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  • Dental Radiographs

    Couldn't find that other thread about dental procedures pro/con, so starting a new one.

    Dental radiographs: Minimal radiation, but still radiation; not indigent, but still costs money.

    I have read through the ADA guidelines. Every 6 months, when the tech tries to take my bitewings, I decline, pointing out that I will wait til it has been 24 months and I endure the look of mortification.

    Today (pediatric dentist), I declined my middle schooler's 6 mo screening films and endured the look of mortification AND signed an AMA form. Really?

    Mind you, both of these were after establishing no subjective complaints and before an exam.

    Thoughts?

  • #2
    I don't have much to add here other than I agree with you and usually decline the dental x-rays. I'd be curious to hear any dentists weigh in on how often they themselves get the x-rays?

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    • #3
      Originally posted by Orthodoc View Post
      I don't have much to add here other than I agree with you and usually decline the dental x-rays. I'd be curious to hear any dentists weigh in on how often they themselves get the x-rays?
      +1

      I refused some cancer screening special light and got a funny look at my last dentist.

      I recently went to an optometrist (who had no idea I was a doc) who initially told me he couldn’t give me a prescription without dilating my eyes. Look dude, I need a new prescription to update my glasses. I’m 33 and healthy - I don’t need you screening me for diabetic or hypertensive retinopathy. He went on to tell me all how I could go blind.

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      • #4
        they want you to get them as often as your insurance will pay for them which is typically once per year

        I don’t refuse them, because I’m generally nonconfrontational, the radiation is effectively zero and if it wasn’t for unnecessary imaging there’d be about half as many radiology jobs, so I think of it as paying it forward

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        • #5
          I'm noticing that more and more patients are getting CT scans in dental offices, not just simple radiographs. I recently had a 6 year old come in with a CT from head to neck. I would love some dentists to weigh in on this anonymous forum, but I've seen a lot of what I am perceiving as unethical practices, worse with the pediatric dental practices. So much so that I am personally seeing dentists at the local community health clinic for my care.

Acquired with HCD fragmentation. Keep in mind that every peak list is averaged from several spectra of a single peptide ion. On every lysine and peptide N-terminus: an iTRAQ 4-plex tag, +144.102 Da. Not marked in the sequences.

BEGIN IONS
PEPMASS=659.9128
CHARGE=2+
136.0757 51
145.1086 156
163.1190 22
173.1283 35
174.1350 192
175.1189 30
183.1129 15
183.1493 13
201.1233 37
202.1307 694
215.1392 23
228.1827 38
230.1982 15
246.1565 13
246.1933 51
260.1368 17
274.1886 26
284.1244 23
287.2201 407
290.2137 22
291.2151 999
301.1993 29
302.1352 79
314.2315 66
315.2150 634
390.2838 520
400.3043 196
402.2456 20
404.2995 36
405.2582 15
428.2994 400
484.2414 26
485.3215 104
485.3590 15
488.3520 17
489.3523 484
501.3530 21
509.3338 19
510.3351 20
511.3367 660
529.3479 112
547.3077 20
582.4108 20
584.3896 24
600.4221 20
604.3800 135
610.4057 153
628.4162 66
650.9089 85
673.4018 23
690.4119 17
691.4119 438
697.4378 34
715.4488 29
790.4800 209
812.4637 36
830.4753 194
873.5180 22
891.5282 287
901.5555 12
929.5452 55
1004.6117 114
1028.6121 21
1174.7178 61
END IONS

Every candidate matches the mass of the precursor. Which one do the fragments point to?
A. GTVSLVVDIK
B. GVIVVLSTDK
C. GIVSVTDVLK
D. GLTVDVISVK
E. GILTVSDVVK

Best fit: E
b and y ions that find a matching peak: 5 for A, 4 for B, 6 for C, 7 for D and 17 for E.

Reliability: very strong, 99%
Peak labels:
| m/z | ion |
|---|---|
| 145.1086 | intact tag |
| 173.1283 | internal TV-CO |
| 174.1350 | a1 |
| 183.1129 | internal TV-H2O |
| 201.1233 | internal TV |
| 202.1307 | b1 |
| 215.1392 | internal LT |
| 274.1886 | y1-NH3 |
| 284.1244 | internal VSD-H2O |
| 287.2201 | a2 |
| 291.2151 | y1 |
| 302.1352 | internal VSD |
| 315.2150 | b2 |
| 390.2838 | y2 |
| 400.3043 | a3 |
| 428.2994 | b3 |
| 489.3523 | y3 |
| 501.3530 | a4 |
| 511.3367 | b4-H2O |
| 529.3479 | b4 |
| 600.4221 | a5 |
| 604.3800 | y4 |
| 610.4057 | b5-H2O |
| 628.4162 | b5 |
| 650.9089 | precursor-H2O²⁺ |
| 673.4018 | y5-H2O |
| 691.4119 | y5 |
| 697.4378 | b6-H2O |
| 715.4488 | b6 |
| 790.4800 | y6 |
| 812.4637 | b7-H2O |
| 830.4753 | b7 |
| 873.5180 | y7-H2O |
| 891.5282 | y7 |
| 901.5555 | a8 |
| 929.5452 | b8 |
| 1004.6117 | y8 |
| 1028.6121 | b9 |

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          • #6
            Originally posted by jacoavlu View Post
            they want you to get them as often as your insurance will pay for them which is typically once per year

            I don’t refuse them, because I’m generally nonconfrontational, the radiation is effectively zero and if it wasn’t for unnecessary imaging there’d be about half as many radiology jobs, so I think of it as paying it forward
            Well, if we had half as many radiologists, we'd probably have twice as many plaintiff's attorneys.

            I guess a tangential question would be whether dental insurance is worthwhile. I self insure.

            Comment


            • #7
              Originally posted by G View Post

              Well, if we had half as many radiologists, we'd probably have twice as many plaintiff's attorneys.

              I guess a tangential question would be whether dental insurance is worthwhile. I self insure.
              Dental insurance- annual limit, restrictions on how often, limited acceptance , procedures partial payment (50%), but some covered items.
              Basically procedures at agreed price. If you plan on have dental work, it can save some.

              Not a knock, but walking into a dental office I almost always feel like some serious effort at up-selling is going on.
              A lot of cosmetic practices.
              “ a cosmetic dentist will try to make the cap look beautiful so that it contributes to the general aesthetics of your mouth, even if you or others can see it or not.” Does it really make sense to pay for a work of art that only the dentist appreciates?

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              • #8
                If your child is high risk or has had recent caries, radiographs are indicated q 6-12m per guideliness of the AAPD.
                Dental insurance does not dictate frequency of radiographs and has no interest in overall health. In fact certain private insurances may compensate worse than medicaid.
                Honestly, most people who avoid xrays are massive PITA (usually) and there are too many patient in insurance driven practices to deal with low reimbursement and grown adults who can't tolerate dental radiographs. The ADA guidelines state q 2 yr for adults who have no lesions or periodontal concerns. The dentist will have a malpractice suit against him/her and be destroyed if standards of care are not followed. It's like going to a mechanic but not letting them open the hood.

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                • #9
                  Originally posted by dentoid View Post
                  If your child is high risk or has had recent caries, radiographs are indicated q 6-12m per guideliness of the AAPD.
                  Dental insurance does not dictate frequency of radiographs and has no interest in overall health. In fact certain private insurances may compensate worse than medicaid.
                  Honestly, most people who avoid xrays are massive PITA (usually) and there are too many patient in insurance driven practices to deal with low reimbursement and grown adults who can't tolerate dental radiographs. The ADA guidelines state q 2 yr for adults who have no lesions or periodontal concerns. The dentist will have a malpractice suit against him/her and be destroyed if standards of care are not followed. It's like going to a mechanic but not letting them open the hood.